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Dr. Luis Fernando Chaves et al. Report a Correlation between Snakebites and El Nino in Science Advances

Sep. 14, 2015

Dr. Luis Fernando Chaves, Institute of Tropical Medicine, et al. report a Correlation between Snakebites and El Nino in Science Advances.

“Snakebites are an environmental and occupational health hazard, mainly affecting rural populations worldwide. The ectothermic nature of snakes raises the issue of how climate change impacts on snake ecology could influence the incidence of snakebites in humans in ways that echo the increased predation pressure of snakes on their prey. We thus ask whether snakebites reported in Costa Rica (CR) from 2005 to 2013 were associated with meteorological fluctuations. We place emphasis on El Nino Southern Oscillation (ENSO), a climatic phenomenon associated with cycles of other neglected tropical diseases (NTDs) in the region and elsewhere. We also ask how spatial heterogeneity in snakebites and poverty are associated, given the importance of the latter for NTDs. Here, we found that periodicity in snakebites reflects snake reproductive phenology and are associated with ENSO. Snakebites are also more likely to occur following hot temperatures and can be significantly reduced after rainy years. Nevertheless, snakebites cluster in the areas with the heaviest rainfall in CR, increase with poverty indicators and decrease with altitude. Altogether, our results suggest that snakebites might be varying as a result of ongoing climate change.”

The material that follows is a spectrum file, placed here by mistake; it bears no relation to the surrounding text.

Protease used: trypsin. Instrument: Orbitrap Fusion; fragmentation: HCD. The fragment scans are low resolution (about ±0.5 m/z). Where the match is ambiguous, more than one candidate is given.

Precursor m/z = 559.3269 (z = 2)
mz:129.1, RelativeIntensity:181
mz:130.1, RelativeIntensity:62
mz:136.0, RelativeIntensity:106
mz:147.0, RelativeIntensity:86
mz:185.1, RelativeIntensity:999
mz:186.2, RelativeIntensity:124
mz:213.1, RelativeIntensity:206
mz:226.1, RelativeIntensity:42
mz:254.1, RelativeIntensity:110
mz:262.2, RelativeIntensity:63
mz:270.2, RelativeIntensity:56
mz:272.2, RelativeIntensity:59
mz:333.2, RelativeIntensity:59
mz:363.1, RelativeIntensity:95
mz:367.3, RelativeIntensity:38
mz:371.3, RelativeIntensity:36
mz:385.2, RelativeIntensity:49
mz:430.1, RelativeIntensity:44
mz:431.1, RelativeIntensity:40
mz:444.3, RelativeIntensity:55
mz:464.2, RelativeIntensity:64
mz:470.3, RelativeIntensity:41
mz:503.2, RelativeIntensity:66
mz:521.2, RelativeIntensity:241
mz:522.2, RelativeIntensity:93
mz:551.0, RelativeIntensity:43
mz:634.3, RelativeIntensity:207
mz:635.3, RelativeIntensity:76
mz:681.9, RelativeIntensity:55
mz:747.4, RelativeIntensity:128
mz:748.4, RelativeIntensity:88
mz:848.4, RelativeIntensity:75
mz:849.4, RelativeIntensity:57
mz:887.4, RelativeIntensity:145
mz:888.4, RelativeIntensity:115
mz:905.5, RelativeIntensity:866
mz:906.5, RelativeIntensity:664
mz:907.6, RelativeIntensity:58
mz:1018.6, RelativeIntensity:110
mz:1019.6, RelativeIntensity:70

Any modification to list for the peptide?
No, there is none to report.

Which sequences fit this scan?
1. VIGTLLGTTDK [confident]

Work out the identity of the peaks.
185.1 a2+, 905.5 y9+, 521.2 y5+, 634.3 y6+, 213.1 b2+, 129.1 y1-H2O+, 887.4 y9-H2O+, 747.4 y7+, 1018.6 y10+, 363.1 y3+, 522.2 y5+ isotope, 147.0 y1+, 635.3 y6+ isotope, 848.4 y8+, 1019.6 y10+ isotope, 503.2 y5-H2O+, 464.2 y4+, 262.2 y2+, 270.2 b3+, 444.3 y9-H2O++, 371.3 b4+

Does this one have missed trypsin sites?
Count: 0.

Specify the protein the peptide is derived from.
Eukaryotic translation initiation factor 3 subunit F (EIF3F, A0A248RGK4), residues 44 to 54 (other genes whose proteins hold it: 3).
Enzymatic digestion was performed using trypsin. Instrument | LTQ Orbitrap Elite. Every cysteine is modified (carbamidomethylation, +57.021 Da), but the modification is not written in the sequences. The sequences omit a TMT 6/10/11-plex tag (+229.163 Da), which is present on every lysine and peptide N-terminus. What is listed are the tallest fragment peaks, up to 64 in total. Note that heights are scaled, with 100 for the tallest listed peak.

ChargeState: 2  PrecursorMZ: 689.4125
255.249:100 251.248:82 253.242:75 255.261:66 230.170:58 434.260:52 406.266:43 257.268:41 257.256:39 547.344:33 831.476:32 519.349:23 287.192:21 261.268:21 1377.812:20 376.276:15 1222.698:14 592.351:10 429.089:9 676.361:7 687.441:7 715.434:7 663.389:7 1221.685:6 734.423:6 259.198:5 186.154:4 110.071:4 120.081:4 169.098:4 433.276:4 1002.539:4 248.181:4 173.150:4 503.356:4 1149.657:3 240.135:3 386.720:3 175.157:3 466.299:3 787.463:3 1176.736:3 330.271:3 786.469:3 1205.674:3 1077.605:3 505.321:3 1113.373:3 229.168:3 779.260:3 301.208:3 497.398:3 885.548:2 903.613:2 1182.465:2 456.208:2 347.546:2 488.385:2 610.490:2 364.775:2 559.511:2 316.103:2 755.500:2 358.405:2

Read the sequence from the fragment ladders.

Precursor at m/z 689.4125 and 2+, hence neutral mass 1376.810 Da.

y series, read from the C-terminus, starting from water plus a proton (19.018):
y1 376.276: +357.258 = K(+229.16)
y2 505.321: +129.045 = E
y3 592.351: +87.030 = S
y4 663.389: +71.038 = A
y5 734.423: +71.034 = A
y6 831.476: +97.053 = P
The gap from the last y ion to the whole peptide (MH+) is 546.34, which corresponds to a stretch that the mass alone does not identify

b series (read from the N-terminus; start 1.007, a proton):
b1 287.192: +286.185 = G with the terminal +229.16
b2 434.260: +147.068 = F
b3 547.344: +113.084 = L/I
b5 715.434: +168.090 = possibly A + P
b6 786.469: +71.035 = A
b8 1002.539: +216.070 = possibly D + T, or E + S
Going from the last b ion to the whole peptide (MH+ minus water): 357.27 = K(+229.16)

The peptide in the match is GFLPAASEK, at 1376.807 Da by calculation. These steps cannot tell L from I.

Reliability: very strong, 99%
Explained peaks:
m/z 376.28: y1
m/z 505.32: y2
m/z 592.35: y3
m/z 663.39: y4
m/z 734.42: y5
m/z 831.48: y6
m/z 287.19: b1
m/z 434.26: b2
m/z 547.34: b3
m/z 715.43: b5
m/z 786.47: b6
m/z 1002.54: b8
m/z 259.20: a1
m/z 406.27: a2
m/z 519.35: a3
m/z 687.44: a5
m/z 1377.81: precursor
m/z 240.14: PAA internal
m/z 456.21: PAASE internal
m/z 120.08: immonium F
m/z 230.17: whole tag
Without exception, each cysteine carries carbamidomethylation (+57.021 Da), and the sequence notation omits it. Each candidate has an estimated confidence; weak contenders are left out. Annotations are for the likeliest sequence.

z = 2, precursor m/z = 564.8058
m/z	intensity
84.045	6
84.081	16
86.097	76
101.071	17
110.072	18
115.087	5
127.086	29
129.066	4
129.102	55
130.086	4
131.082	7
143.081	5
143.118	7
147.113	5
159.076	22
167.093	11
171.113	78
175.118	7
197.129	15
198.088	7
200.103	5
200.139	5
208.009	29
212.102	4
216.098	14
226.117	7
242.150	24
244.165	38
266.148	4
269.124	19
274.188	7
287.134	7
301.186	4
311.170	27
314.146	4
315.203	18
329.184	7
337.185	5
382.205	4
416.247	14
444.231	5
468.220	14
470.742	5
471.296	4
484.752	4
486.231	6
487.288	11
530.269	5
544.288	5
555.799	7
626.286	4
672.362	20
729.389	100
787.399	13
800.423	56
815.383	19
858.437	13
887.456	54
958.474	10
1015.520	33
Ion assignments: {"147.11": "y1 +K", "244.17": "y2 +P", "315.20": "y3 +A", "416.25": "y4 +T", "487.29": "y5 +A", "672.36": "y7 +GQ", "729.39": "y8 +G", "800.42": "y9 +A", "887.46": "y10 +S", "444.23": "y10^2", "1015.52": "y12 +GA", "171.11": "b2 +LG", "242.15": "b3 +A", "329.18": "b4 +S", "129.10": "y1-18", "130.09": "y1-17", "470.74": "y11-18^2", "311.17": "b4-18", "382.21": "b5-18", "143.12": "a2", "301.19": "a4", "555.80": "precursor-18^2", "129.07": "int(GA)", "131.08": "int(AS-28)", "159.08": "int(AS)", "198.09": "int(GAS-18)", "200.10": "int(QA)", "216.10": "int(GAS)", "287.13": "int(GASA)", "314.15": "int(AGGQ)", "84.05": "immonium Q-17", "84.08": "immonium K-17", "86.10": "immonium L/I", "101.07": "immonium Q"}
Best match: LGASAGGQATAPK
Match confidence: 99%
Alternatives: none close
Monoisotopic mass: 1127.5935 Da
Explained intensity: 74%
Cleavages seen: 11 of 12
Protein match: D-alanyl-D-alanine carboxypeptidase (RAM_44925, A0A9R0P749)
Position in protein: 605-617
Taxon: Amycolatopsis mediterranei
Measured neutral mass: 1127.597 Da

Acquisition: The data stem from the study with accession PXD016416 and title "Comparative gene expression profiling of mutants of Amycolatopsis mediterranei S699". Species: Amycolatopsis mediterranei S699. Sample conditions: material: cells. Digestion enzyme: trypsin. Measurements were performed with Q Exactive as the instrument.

Article: Snakebites are associated with poverty, weather fluctuations and El Nino

Article:Snakebites are associated with poverty, weather fluctuations and El Nino

"Female Bothrops asper from the Caribbean basin of Costa Rica. This snake, commonly known as "terciopelo", is responsible for most of the snakebites in Costa Rica and other countries in the Neotropical region"